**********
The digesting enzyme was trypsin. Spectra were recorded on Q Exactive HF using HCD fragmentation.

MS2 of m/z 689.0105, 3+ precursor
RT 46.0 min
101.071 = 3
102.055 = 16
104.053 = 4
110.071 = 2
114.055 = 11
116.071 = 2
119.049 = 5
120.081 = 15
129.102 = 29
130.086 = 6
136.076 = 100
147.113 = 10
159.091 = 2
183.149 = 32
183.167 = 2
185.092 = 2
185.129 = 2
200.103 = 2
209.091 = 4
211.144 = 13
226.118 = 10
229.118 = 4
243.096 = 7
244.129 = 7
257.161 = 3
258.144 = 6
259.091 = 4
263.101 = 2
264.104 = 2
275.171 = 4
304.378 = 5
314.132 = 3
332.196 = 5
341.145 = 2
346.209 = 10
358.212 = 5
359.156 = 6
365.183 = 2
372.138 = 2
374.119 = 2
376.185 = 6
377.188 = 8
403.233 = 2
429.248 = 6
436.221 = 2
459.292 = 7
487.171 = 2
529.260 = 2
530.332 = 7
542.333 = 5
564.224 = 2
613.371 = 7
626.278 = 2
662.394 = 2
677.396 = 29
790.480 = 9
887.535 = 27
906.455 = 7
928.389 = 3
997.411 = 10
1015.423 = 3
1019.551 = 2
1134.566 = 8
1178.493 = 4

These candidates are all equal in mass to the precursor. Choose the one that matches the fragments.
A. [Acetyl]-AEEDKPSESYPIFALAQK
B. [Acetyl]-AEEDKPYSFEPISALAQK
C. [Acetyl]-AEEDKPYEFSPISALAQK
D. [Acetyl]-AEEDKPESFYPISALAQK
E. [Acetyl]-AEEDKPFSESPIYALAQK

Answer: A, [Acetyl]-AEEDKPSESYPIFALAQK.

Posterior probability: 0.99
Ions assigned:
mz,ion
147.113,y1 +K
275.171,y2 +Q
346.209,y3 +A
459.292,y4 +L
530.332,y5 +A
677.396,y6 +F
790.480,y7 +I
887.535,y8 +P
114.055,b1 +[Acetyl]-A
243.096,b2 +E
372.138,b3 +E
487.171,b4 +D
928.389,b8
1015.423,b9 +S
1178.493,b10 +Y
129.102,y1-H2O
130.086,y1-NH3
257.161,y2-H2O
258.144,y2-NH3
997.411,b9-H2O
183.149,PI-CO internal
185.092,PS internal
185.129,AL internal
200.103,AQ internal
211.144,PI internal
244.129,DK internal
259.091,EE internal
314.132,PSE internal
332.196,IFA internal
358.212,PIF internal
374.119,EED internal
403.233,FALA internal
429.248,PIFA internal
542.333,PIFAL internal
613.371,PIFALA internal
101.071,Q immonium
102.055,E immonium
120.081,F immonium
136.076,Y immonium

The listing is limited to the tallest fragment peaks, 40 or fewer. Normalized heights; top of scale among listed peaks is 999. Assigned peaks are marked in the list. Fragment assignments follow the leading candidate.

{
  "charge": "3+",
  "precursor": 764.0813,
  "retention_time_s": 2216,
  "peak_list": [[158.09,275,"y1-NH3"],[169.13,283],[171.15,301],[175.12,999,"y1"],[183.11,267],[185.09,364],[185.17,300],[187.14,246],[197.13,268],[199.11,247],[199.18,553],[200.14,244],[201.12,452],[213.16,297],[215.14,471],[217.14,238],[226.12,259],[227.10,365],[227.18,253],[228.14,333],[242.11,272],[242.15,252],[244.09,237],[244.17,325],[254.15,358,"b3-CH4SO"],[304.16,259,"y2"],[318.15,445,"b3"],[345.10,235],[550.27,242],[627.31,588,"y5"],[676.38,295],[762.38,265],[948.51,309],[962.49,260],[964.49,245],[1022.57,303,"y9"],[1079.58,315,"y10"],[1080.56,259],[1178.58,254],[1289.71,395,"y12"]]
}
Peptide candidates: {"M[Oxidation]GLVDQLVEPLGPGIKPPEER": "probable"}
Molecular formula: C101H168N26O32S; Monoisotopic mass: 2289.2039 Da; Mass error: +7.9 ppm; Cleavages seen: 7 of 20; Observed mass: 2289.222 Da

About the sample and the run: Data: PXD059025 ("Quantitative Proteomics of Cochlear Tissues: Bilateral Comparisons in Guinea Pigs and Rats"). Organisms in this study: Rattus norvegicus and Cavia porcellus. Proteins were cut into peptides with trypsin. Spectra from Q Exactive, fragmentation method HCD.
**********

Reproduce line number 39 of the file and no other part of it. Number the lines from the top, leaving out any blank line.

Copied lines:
358.212 = 5